Grave images

Chopping hay below the Fled as I walk alongside.
Chopping hay below the Fled as I walk alongside. Click images to enlarge
My town’s cemetery committee would like to have maps of the grave stones in the three town cemeteries. The late Fletcher Brush cataloged the headstones in each cemetery in the 1990s, and probably made hand drawn maps, but it would be nice to have more official versions. I was asked on Thanksgiving about helping with this mapping, and the next day was beautiful AND had a nice south wind. Flying a kite over the cemetery in the village requires a south wind, and the row of overhanging locust trees along the edge makes late autumn the best season to image all the headstones from above. So I couldn’t resist exploiting what might be one of the last good opportunities to image this site for a long while.

The range of black walnut
I was excited at the prospect of finding black walnut, but it is not common in Addison County, the only pink blob in Vermont on its range map.
I was there before lunchtime, but the predicted 15 mph winds were not, so I checked out the three huge shagbark hickory trees in the hayfield south of the cemetery. Jackie Devoid told me she collected nuts from these trees as a kid and was tasked with extracting the meats, although she doesn’t remember what her mother did with them. They knew these trees as black walnuts, but those are a lot less common in Addison County than shagbark hickories. I was a little disappointed not to find walnut trees, but the huge strips of loose bark on the old hickories must make great roosting sites for bats. When I got back to the kite at noon, I started to pack up to go home just as a breeze materialized. I was able to get the Fled in the air just as the crew arrived to chop hay.

Chopping hay
Chopping hay west of the village cemetery
I flew my minimal rig with a Canon S95 pointed straight down under a Picavet suspension. Once the Fled was high enough there was enough wind to lift a heavier rig, but I had to maneuver around lots of big trees so it was nice to have a more nimble setup. It got high enough to capture the entire cemetery in one shot, but I also brought it down and got several shots over different parts of the cemetery so I would have maximum detail. I used only the center part of these images so the final orthophoto has less distortion, and most of the headstones are viewed from directly overhead. The photos were aligned over the Google Maps image of the area and blended together in Photoshop. The image below is functionally a map — it’s scale and compass directions are known.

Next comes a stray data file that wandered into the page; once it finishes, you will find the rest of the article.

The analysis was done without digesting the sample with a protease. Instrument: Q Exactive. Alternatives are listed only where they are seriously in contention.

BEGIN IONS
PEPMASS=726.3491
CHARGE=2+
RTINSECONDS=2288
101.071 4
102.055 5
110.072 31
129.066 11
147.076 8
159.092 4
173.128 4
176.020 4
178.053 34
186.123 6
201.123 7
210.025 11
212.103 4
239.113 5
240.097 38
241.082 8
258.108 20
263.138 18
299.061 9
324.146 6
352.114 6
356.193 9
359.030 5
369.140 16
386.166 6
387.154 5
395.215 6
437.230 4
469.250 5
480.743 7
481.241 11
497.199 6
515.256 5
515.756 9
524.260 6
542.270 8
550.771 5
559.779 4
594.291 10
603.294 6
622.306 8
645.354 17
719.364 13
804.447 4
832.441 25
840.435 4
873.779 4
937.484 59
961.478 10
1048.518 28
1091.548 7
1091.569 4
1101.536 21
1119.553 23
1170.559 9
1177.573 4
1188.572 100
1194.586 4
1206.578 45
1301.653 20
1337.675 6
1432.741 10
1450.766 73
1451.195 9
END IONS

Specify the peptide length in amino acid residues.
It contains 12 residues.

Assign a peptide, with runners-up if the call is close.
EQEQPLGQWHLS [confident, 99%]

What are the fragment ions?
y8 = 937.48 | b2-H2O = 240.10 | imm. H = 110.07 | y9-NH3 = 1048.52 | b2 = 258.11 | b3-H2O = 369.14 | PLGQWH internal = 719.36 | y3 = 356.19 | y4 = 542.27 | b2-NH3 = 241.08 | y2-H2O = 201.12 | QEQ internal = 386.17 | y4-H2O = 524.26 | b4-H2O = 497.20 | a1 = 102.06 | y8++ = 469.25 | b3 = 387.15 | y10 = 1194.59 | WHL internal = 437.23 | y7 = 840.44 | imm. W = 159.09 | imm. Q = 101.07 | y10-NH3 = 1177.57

The next step is to add a layer over this image with an icon for each grave stone and a code linking to Fletcher’s roster. Fletcher’s roster of the headstones includes row and column data, but I am not sure how he designated rows and columns in this irregular layout. I will have to see if his original maps are available. Below is the current orthophoto embedded from gigapan. Click here to see it full screen where you can zoom in and explore more easily.

Below is an image stitched from nine photos of the larger area north and east of the cemetery. This has about 15% of the resolution of the gigapan version above.

The context of the village cemetery at the southwestern edge of the Salisbury village.
The context of the village cemetery at the southwestern edge of the Salisbury village.

Fled and 150 lb line
Canon Powershot S95 pointed straight down
focal length 28mm
ISO 200
1/800 second (Tv)
exposure compensation -2/3
f/3.5 – f/4
CHDK intervalometer shooting every 5 seconds

3 thoughts on “Grave images”

    1. And with a standard target on each headstone, a gigapan could be used to make a map. But the map task is mostly solved. The 19th century inscriptions are fairly hard to read, so careful photography (raking light?) is required to document them. Maybe a clickable map (based on the kite photos) linked to a database with the data from and a photo(s) of each headstone. I’ll get right on that.

Leave a Reply

Your email address will not be published.